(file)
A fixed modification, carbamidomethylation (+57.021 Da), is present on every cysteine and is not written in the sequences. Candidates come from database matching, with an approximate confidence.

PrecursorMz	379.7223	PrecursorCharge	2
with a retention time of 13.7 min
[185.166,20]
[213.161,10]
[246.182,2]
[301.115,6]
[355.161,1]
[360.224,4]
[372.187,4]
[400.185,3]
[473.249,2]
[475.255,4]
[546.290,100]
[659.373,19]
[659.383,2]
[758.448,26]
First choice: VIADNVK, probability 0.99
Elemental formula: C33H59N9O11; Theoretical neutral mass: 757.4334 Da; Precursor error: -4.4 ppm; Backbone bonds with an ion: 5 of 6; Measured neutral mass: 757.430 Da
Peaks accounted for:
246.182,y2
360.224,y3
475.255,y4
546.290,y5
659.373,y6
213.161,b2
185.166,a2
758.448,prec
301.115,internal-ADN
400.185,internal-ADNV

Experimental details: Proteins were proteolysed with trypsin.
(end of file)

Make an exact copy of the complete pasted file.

A fixed modification, carbamidomethylation (+57.021 Da), is present on every cysteine and is not written in the sequences. Candidates come from database matching, with an approximate confidence.

PrecursorMz	379.7223	PrecursorCharge	2
with a retention time of 13.7 min
[185.166,20]
[213.161,10]
[246.182,2]
[301.115,6]
[355.161,1]
[360.224,4]
[372.187,4]
[400.185,3]
[473.249,2]
[475.255,4]
[546.290,100]
[659.373,19]
[659.383,2]
[758.448,26]
First choice: VIADNVK, probability 0.99
Elemental formula: C33H59N9O11; Theoretical neutral mass: 757.4334 Da; Precursor error: -4.4 ppm; Backbone bonds with an ion: 5 of 6; Measured neutral mass: 757.430 Da
Peaks accounted for:
246.182,y2
360.224,y3
475.255,y4
546.290,y5
659.373,y6
213.161,b2
185.166,a2
758.448,prec
301.115,internal-ADN
400.185,internal-ADNV

Experimental details: Proteins were proteolysed with trypsin.